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Tech Talk: Setting Sub Amp Crossovers - Subsonice and LPF

Tech Talk: Setting Sub Amp Crossovers

May 19, 2015

Our tip this month deals with how to quickly and correctly set the crossovers on a DD sub amp. You will not need tools except your ears and a little flat blade screwdriver. An understanding of how to set crossover points is a must in the world of high performance car audio. The harder you push your audio equipment the more protection you’ll need to utilize in your install, and one of the most easiest ways to protect your speakers is through the proper use of crossovers. That’s why all DD sub amps come equipped with both Subsonic and Low Pass(LPF) crossovers enabling you to set up a bandpass filter for better speaker protection and efficient use of your amps energy.

Two common mistakes when setting sub amp crossovers is setting the Subsonic to low and the LPF to high. This usually occurs when the installer is trying to extract every drop of output from the system. This is a reckless installation method and will most likely result in damaged equipment. When the Subsonic is set to low your amplifier will waste massive amounts of energy trying to produce sub frequencies that are inaudible due to the vehicles transfer function. Another symptom of an improper Subsonic setting is reduced enclosure control of the subwoofer/s during high volume listening. This is due to the woofer playing below the system’s actual tuning. When The LPF is too high enclosure control isn’t a much of a concern, but wasting amplifier energy trying to make a sub play mid-base is.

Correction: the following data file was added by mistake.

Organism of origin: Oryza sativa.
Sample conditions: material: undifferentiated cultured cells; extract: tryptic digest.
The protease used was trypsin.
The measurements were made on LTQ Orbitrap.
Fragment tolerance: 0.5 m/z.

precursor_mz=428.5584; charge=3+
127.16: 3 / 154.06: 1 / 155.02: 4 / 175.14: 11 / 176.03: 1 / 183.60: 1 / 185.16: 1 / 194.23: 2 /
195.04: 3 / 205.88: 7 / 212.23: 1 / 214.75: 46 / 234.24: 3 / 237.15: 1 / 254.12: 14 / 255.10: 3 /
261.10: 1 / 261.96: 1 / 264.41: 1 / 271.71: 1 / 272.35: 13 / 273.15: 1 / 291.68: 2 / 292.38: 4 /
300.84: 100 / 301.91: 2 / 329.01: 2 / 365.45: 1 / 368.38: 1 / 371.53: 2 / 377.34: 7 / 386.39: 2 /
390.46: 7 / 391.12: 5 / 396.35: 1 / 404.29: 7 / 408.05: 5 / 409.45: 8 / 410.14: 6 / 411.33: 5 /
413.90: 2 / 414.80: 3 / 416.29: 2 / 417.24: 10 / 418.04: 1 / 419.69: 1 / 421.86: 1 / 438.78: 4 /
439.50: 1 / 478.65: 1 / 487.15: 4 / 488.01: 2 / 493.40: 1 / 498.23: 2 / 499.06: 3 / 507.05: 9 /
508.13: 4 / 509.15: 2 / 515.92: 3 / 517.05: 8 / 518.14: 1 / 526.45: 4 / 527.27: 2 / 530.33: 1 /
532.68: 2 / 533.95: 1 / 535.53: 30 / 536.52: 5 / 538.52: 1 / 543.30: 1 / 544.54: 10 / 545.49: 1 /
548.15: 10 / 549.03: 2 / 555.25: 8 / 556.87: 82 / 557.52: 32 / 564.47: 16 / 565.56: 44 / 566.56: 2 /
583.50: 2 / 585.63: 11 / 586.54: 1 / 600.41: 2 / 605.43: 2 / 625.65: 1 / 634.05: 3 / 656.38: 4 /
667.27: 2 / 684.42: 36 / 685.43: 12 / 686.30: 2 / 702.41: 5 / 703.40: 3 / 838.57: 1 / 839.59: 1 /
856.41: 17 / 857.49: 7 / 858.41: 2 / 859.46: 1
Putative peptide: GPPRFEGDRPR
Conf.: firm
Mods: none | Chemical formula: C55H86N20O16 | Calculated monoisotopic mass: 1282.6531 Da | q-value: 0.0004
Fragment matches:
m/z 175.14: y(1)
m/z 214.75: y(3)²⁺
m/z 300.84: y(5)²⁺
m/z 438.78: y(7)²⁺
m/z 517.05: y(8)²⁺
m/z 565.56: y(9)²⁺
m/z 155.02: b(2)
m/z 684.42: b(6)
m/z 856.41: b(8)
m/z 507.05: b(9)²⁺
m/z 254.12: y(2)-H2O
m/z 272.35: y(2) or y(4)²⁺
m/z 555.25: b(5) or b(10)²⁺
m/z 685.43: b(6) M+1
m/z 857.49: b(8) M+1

If you’re not careful another common mistake is crossing your crossovers. For example this happens when the subsonic is set to 80Hz and the LPF is set to 50Hz. This will not allow any audio signal to pass and can result in a misdiagnosis as an amplifier issue.  The universal go to bandpass setting on a sub amp is 30Hz on the Subsonic and 80Hz on the LPF. What most people fail to realize is every vehicle has a different sub frequency transfer function. This means when setting up crossovers there’s not really a one size fits all setting. Luckily setting the crossovers for your specific system can quickly and easily be done by ear with the following steps:

1. Complete the tuning on your mids and highs, and set the desired gain level on the sub amp.

2. If possible, to allow for the most accurate tuning close the vehicles doors, trunk, hatch, etc.

3. Put on your favorite song and turn the volume up to your normal listening level.

4. Turn your Subsonic Filter down to 10Hz then slowly turn up the filter frequency until you hear it take effect on your sub bass. The Subsonic is now correctly set.

5. Turn the Low Pass Filter to the setting that allows for the most accurate sub bass sound for your system. This will vary depending on type of sub and source material being played. when the LPF is set correctly you sub will sound nice and punchy, not muddied up with mid and high frequencies.

Now that your crossovers are correctly set for your specific system you will have more enclosure control, more output capability all with a much more enjoyable sound.